community operate despite the current lack of methodologically
sound and reliable evidence of their effectiveness. The follow-
ing are the key messages from the critical review findings:
There is an urgent need for higher quality research on the
usefulness of skills intervention for victims of IPV.
There is some limited evidence suggesting that interventions
in the areas of self-care and productivity are useful skills
and knowledge for victims of IPV. These findings are con-
sistent with Kimerling et al.’s (2009), conclusion that fur-
ther studies on employment programs for victims of IPV are
The background literature demonstrates that healthcare pro-
viders have theoretical constructs (like occupational perform-
ance) that could address life skills and ADL issues for women
who are affected by the trauma of domestic violence (Johnston,
Adams, & Helfrich, 2001). However, existing evidence is very
scant and of insufficient quality to evaluate the effectiveness of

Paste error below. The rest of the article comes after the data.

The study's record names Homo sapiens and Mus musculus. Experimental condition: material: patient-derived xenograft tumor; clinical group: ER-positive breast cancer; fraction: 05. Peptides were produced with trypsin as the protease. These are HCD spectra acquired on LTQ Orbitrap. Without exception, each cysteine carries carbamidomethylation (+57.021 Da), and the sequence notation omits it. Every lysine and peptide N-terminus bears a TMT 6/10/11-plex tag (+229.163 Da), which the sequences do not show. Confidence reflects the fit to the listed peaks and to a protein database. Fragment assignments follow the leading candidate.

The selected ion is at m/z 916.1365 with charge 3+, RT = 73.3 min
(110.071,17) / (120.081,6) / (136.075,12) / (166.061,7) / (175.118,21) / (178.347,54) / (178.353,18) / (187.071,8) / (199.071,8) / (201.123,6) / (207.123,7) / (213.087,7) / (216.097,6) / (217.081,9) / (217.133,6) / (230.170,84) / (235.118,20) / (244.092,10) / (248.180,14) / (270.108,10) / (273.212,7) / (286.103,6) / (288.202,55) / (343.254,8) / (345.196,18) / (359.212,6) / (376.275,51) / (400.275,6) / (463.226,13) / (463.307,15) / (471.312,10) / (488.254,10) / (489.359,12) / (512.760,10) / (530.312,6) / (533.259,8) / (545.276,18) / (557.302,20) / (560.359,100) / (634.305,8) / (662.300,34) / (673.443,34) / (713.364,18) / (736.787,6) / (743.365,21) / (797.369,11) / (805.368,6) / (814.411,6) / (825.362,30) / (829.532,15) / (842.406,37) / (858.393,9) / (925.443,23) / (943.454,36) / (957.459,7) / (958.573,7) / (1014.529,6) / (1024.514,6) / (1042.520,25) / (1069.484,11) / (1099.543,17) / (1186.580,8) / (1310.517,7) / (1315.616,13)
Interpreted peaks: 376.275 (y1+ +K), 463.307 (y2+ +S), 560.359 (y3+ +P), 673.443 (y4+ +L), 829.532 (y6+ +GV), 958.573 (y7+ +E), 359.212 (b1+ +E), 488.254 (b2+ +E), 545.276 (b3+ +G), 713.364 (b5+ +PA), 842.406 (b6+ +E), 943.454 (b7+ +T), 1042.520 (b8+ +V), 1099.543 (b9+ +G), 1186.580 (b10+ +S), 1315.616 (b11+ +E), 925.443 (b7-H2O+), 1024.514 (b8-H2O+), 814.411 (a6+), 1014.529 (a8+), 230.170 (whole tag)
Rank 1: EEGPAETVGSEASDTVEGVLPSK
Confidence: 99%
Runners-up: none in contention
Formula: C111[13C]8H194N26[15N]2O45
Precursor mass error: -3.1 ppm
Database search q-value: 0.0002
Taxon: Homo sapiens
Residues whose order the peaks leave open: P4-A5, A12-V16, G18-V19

ADL interventions for victims of IPV. Of all relevant studies
reviewed, only McFarlane et al.’s (2002) study approached mo-
derate methodological quality and potentially demonstrated a
positive relationship between ADL training and positive out-
comes. The other studies reviewed offer some limited evidence
suggesting that other IADL interventions may also demonstrate
successful outcomes for women who experience IPV. It is im-
portant to reiterate that there is an urgent need for high quality
research on the usefulness of life skills interventions for victims
of IPV. Clinicians should carefully scrutinize the evidence-base
available and work with researchers to build methodologically
robust research to inform practice when serving the victims of